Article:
Elizabeth May talks the talk and walks the walk. Over the weekend, she was arrested in Burnaby. Michael Harris writes:
The Green Party leader was protesting Kinder Morgan’s Trans Mountain pipeline expansion when she and Kennedy Stewart, the NDP MP for Burnaby South, were arrested at the gate of one of the company’s work sites Friday. So far, 100 protesters have been charged along with them, including the co-founder of Greenpeace.
The charge that the two politicians face is civil contempt for blockading a road. It’s not a criminal charge and the politicians are free to continue their protest of the pipeline project.
May's arrest brought howls from the usual suspects:
The boo-birds who have attacked May for her “illegal” protest, also like to paint her as zealot-in-chief of the anti-development, tree-hugging set. It is true May loves trees. She proved that 40 years ago as a 20-something protester in her epic fight against Big Pulp and Paper during Nova Scotia’s bitter spruce budworm wars.
But May is no wild eyed radical. She does not want to shut the Tar Sands down:
The Green Party leader does not argue that the tar sands should be shut down. In fact, she endorses the position taken by Unifor, the major union for tar sands workers, that Kinder Morgan’s pipeline expansion is a job and profit-sucker, as well as a threat to the environment.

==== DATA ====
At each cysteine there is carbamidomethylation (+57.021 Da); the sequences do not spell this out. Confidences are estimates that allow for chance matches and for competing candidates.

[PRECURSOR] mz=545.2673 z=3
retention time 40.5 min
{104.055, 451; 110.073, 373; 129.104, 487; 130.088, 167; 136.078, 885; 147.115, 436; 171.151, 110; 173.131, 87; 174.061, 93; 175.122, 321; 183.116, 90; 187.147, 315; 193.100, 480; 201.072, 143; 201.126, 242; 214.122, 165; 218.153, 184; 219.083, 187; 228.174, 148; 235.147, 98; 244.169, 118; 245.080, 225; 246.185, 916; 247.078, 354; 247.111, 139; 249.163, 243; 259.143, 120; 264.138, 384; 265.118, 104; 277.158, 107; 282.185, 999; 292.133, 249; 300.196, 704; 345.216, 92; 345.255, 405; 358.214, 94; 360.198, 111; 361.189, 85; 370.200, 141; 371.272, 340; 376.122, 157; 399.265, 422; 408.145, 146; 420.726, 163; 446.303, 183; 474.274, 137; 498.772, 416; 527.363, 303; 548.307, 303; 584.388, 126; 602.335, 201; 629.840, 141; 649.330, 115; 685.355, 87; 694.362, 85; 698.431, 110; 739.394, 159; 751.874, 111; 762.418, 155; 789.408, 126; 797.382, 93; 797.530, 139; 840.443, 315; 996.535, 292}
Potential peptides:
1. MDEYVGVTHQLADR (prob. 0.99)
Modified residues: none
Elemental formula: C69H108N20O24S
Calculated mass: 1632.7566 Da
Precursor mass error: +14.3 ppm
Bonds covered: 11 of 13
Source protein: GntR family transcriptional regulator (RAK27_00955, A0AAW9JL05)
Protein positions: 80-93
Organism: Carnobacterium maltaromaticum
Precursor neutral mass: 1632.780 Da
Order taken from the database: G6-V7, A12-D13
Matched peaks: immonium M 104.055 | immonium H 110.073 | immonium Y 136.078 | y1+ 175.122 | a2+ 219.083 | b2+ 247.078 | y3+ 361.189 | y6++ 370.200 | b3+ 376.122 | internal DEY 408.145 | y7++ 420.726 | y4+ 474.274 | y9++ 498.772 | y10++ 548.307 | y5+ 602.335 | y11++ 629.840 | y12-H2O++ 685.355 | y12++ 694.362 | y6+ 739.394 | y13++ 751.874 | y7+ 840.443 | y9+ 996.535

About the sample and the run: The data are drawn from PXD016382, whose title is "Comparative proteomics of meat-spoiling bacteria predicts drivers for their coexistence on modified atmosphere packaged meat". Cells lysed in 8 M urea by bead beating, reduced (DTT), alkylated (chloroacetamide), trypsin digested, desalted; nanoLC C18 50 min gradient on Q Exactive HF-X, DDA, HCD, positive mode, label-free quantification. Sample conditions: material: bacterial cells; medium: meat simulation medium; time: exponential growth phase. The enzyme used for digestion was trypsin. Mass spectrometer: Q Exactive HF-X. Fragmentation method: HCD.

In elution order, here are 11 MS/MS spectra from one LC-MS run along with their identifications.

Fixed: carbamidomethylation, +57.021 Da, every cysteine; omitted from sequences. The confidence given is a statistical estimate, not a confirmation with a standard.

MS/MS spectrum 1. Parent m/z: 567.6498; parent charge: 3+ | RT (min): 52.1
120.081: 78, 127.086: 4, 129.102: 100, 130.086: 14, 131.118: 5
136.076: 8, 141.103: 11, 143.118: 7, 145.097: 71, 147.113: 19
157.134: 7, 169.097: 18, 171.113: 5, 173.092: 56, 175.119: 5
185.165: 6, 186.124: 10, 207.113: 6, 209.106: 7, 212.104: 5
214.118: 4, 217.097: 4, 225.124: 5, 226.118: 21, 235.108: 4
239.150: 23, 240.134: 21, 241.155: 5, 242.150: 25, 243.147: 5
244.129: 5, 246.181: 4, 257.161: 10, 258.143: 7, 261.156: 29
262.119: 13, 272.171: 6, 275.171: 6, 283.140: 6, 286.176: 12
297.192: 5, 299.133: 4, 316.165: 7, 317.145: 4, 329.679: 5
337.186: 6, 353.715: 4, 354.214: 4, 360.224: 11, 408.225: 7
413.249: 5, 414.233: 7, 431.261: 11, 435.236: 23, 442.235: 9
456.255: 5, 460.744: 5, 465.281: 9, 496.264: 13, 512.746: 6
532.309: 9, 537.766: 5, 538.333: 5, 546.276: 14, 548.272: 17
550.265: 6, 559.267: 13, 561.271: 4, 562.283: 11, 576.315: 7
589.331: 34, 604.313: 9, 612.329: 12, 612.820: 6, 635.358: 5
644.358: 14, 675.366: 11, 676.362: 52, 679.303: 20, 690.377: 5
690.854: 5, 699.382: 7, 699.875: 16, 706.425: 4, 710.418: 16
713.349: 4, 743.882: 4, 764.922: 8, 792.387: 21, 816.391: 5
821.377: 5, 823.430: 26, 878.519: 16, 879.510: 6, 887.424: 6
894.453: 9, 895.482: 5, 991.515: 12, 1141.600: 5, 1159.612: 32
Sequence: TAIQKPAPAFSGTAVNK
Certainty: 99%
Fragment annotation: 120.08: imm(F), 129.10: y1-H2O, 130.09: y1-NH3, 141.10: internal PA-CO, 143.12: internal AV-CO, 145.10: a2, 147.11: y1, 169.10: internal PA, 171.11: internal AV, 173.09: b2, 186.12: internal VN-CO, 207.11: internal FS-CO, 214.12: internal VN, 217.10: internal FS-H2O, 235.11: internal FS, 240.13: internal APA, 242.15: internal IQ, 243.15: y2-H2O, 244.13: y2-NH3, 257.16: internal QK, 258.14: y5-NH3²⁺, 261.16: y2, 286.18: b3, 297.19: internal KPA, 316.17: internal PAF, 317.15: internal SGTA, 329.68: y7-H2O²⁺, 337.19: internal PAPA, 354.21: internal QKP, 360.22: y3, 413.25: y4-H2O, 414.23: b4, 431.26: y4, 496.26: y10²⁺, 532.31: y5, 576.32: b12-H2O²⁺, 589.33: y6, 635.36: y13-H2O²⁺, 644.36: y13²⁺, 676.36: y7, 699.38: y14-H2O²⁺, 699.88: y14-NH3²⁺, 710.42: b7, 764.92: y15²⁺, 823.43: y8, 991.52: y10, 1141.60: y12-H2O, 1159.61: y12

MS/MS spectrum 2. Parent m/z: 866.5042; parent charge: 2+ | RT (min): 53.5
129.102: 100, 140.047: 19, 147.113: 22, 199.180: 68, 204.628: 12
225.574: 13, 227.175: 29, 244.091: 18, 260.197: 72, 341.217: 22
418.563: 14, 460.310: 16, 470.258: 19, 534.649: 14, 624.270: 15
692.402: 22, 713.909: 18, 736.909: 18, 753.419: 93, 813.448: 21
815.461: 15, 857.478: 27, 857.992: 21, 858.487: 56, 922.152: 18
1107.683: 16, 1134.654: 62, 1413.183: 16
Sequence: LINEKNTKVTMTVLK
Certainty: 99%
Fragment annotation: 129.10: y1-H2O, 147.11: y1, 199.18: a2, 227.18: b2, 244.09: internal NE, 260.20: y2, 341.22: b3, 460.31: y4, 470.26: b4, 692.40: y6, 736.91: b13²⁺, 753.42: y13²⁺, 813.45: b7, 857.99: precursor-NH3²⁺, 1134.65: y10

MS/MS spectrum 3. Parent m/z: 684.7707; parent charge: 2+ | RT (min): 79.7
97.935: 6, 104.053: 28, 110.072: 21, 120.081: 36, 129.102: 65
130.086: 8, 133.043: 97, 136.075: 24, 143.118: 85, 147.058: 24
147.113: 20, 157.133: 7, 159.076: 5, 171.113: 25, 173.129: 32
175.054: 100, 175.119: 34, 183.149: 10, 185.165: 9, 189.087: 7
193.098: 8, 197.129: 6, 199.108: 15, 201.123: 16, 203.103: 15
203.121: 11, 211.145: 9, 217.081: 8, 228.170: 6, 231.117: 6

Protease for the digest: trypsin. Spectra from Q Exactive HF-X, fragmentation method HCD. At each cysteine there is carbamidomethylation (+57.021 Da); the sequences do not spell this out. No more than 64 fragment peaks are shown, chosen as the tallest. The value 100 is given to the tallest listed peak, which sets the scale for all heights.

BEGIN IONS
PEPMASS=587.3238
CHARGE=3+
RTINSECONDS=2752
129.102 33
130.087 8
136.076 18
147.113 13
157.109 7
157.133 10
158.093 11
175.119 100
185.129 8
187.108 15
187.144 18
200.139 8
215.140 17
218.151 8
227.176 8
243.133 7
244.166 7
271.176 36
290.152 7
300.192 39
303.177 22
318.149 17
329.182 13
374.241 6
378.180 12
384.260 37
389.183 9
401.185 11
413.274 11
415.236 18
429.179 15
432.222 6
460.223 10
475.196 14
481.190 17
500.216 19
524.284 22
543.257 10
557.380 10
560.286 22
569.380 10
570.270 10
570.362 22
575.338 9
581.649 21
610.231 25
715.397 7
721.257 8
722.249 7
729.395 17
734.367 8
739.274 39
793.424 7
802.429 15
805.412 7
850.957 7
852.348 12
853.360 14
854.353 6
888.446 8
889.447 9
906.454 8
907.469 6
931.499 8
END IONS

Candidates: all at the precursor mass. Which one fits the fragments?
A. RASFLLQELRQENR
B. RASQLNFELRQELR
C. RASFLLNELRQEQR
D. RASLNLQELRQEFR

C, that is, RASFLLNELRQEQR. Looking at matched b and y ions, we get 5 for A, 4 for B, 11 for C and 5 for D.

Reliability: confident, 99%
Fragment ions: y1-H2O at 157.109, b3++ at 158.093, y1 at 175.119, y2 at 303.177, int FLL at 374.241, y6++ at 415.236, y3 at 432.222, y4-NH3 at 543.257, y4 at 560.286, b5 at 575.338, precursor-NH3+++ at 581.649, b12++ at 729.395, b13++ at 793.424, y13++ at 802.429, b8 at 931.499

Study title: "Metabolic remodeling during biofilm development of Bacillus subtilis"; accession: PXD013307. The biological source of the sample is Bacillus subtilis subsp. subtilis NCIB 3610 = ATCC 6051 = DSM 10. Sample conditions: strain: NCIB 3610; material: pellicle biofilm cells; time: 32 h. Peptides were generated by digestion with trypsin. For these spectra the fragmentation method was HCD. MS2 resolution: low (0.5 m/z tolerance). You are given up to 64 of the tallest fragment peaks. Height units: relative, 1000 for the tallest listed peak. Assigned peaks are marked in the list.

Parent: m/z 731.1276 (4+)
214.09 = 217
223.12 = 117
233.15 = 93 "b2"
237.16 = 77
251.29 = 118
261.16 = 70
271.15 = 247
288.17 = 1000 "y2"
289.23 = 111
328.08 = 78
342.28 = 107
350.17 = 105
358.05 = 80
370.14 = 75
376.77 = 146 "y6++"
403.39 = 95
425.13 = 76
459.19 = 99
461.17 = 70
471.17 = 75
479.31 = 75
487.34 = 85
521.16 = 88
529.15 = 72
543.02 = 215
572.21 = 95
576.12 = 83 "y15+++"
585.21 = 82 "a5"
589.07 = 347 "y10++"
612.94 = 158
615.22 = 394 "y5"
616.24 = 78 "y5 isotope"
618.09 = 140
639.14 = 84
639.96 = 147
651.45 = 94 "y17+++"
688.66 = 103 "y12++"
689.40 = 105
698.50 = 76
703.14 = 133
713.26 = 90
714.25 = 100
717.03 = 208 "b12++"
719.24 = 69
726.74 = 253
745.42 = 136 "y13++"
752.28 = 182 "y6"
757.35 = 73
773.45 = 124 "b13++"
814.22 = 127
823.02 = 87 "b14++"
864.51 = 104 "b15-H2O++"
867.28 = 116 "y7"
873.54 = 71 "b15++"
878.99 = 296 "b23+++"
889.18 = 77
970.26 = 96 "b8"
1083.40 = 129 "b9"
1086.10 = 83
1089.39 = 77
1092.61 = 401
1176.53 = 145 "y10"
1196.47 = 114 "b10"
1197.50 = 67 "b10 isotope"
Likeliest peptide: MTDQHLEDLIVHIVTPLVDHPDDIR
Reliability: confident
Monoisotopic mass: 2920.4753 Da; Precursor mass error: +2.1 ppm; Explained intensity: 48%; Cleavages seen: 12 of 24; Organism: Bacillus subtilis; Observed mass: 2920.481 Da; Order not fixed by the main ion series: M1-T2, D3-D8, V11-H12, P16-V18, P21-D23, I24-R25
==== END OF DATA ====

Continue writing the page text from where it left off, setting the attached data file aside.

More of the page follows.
Instead of sending diluted bitumen south, where the U.S. makes all the value-added profit, May says that solid bitumen should be processed or refined in Alberta for the Canadian market.
However, the Darwinian capitalism of this century decrees that society absorbs long term costs and companies reap short term profits. May is swimming against the stream. But, Harris writes, history shows that those who swim against the stream often change their societies for the better:
From Magna Carta to Martin Luther, from the Boston Tea Party to the French Revolution, individual rights and freedoms have advanced on the shoulders of a few souls brave enough to stand up to arbitrary measures that reduced their fellows to serfdom. And yes, they sometimes broke the law to do it. Elizabeth May, Canada’s Joan of Arc of the environment, is in that tradition.
May is the kind of politician who is not only rare. She is also an endangered species.